PINK LADY versus WILD PINK: it ain’t over till the pink lady sings

*This article first appeared in the World Trademark Review here, on the 24th of October 2018.

 

• Apple and Pear Australia opposed registration of WILD PINK based on earlier PINK LADY marks;
• EUIPO found that marks were visually, phonetically and conceptually dissimilar;
• Court disagreed, finding that marks had, at very least, low degree of visual, phonetic and conceptual similarity.

In Apple and Pear Australia Ltd v EUIPO (Case T‑164/17), the General Court has annulled a decision that had previously gone in favour of Pink Lady America (exclusive master licensee of the PINK LADY trademark in the United States) in its trademark dispute with other fruit organisations in the European Union.

Background

In 2013 Pink Lady America applied to register WILD PINK as a trademark in Classes 29, 30 and 31 for vegetables, fruit flavourings and fresh fruit. The principal goal of the development of the WILD PINK trademark was reportedly to allow US apple exporters to sell improved Cripps Pink varieties into the European Union, where the apple industry is currently strictly regulated by restrictive plant variety rights. This was strenuously objected to and opposed by Apple and Pear Australia – an industry body
representing Australia’s apple and pear growers (the proprietor of the PINK LADY EU trademark) in conjunction with Star Fruits Diffusion, the organisation that manages the licences and brands of fruit companies including the Pink Lady brand. The opponents also relied on earlier registered Benelux, German, UK and French PINK LADY word and figurative marks.

In 2014 the opposition was rejected by the Opposition Division, which denied any confusing similarity between the marks. This decision was subsequently affirmed by the Fourth Board of Appeal of the EUIPO, which dismissed the appeal on the basis that:

• the word element ‘pink’ could be perceived by the relevant public as descriptive of the colour of the goods concerned, namely fruit and fruit essences of the goods involved;
• the marks were visually and phonetically dissimilar on account of the reversed position within the marks of the common word element ‘pink’ and the fact that that element is descriptive; and
• there was no conceptual similarity between the marks because “the term ‘pink lady’ will be perceived as referring to a lady dressed in pink or characterised by that colour, whereas the term ‘wild pink’ will be understood as referring to a shade of pink that is ‘somehow wild’”.

The industry bodies, thoroughly dissatisfied with the position, appealed to the General Court, which has now annulled the previous EUIPO decision granting the EU word mark WILD PINK.

General Court decision

The court, in determining whether the Board of Appeal was right in finding that the marks at issue were different overall, considered in detail the meaning and dominance of the word element ‘pink’ in the disputed marks. It was decided that the term ‘pink’ (namely a word indicating a colour) must be regarded as a basic English word that, regardless of the various languages spoken in the European Union, the average consumer of the general public would be capable of understanding. The court then went on to consider whether the word ‘pink’ was descriptive of the goods (fruits) covered by the signs at issue and decided that, as the fruits involved included apples, raspberries, strawberries, cherries and pomegranates, the word ‘pink’ had to be regarded as descriptive of the goods for the entire specification.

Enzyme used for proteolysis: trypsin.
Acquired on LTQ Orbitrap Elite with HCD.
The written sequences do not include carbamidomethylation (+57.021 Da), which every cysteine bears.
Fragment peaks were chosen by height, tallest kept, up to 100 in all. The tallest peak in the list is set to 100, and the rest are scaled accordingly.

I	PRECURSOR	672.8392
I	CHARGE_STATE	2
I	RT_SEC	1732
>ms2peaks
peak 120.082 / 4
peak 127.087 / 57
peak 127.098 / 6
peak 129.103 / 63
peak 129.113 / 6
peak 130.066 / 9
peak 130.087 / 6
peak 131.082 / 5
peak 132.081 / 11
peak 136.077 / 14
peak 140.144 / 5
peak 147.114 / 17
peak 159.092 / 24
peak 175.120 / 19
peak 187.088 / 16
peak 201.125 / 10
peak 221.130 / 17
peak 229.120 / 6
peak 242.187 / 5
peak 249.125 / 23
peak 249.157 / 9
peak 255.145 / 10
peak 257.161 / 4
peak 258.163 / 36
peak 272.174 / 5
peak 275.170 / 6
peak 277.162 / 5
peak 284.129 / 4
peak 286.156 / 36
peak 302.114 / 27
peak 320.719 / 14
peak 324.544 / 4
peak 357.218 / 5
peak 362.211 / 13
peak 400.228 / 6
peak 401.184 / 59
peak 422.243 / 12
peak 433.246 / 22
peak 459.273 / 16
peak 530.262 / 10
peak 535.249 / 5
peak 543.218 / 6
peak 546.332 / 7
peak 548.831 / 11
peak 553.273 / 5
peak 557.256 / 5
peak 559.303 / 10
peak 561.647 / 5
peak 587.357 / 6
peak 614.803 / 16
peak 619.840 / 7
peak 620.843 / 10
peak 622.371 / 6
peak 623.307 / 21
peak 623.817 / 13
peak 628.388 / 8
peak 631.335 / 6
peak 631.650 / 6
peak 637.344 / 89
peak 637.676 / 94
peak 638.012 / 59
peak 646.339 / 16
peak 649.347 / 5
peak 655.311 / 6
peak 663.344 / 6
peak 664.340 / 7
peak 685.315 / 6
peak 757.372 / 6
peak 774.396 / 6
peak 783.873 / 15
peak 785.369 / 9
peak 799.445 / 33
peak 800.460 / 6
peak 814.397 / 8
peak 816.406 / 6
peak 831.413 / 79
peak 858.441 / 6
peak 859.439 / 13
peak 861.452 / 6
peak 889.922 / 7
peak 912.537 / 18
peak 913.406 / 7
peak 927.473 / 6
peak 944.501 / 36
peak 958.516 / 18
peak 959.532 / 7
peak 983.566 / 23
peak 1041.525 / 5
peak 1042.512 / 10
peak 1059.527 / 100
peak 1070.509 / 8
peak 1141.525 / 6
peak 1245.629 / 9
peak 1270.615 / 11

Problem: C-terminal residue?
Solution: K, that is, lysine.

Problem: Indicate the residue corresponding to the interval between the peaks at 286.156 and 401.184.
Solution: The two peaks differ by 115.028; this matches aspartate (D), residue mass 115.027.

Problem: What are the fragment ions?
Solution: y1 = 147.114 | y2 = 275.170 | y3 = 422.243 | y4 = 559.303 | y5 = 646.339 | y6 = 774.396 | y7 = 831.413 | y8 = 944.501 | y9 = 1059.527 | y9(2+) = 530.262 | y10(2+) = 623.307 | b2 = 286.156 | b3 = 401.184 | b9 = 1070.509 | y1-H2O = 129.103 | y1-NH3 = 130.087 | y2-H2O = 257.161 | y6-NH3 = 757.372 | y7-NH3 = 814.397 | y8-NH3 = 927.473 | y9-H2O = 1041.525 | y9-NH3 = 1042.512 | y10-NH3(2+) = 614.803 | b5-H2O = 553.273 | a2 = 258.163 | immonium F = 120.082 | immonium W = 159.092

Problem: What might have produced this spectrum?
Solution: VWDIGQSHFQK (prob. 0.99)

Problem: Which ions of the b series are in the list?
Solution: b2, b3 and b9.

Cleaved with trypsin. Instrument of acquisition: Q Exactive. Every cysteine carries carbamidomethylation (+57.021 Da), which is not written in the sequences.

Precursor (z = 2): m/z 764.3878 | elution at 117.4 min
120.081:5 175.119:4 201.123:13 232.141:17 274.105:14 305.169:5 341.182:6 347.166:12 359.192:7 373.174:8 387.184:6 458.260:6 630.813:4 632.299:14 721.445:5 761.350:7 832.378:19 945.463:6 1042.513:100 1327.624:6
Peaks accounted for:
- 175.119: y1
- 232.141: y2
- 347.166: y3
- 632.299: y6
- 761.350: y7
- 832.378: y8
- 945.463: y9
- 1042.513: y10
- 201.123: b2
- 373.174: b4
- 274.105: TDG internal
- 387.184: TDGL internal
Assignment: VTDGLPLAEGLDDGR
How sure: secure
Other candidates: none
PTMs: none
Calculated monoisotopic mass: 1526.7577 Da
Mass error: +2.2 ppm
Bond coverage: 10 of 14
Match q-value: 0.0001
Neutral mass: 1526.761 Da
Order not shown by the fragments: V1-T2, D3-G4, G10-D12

The court also examined whether, due to its descriptive nature, the word ‘pink’ had a negligible role in the marks in question, and concluded that account must be taken of the fact that the word element ‘pink’ does not play a negligible role in the marks at issue. It held that the Board of Appeal was wrong to completely ignore the presence of the word ‘pink’ when comparing the marks, despite it being regarded as playing a secondary role in the marks due to its descriptive nature – upholding the principle that a descriptive element of a mark is not necessarily negligible in the overall impression produced by it. Case law has long supported this position; for example, in Líneas aéreas del Mediterráneo (Case T-194/09) it was held that “[t]he fact that an element is descriptive or otherwise non-distinctive is not on its own sufficient to conclude that that word is negligible in the overall impression produced by that mark”.

In the present case, the court concluded that there was a low degree of visual similarity between the marks as they both contained the word ‘pink’. On the same basis, a low degree of phonetic similarity was also found between the marks. From a conceptual perspective, the court decided that both the relevant English-speaking and non-English-speaking public would perceive the presence of the word ‘pink’ in both signs as denoting the colour pink. As both signs refer to the colour pink, a degree of conceptual similarity between the marks could not be ruled out. Consequently, the Board of Appeal had erred in holding that the signs at issue were visually, phonetically and conceptually dissimilar.

On this basis, the court has now annulled the decision of the Board of Appeal and has upheld the opposition of the proprietors of the earlier marks.

Comment

This decision unfortunately topples the apple cart for Pink Lady America in its bid to break into the European apple market.

 

 

 

 

 

Sumi Nadarajah

Partner | Trade Mark Attorney